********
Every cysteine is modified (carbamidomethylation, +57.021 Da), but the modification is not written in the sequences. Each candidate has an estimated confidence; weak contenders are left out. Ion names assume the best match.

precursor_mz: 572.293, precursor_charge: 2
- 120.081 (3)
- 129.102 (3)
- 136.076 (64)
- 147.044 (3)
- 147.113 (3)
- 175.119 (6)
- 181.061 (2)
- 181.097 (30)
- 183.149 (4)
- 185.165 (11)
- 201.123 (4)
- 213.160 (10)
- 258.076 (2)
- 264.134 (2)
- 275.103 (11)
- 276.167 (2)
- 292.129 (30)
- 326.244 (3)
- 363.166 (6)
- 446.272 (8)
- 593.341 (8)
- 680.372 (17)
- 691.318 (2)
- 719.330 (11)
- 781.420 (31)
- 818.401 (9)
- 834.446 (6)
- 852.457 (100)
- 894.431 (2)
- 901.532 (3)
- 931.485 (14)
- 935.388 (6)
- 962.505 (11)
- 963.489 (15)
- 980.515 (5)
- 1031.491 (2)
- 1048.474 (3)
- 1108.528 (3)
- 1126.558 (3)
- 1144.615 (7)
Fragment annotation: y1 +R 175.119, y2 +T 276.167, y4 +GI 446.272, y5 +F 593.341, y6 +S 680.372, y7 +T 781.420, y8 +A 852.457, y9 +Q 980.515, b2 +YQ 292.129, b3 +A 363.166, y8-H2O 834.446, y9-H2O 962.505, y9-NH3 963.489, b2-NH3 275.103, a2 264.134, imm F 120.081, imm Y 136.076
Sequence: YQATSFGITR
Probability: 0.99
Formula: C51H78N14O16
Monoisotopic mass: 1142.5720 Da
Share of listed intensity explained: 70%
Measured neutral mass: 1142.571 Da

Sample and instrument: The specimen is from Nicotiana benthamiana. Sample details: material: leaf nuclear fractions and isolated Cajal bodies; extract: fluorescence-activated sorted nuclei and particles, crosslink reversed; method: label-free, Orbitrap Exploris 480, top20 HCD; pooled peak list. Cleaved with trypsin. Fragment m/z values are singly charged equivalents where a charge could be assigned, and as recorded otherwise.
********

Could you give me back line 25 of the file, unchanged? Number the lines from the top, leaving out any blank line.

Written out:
- 691.318 (2)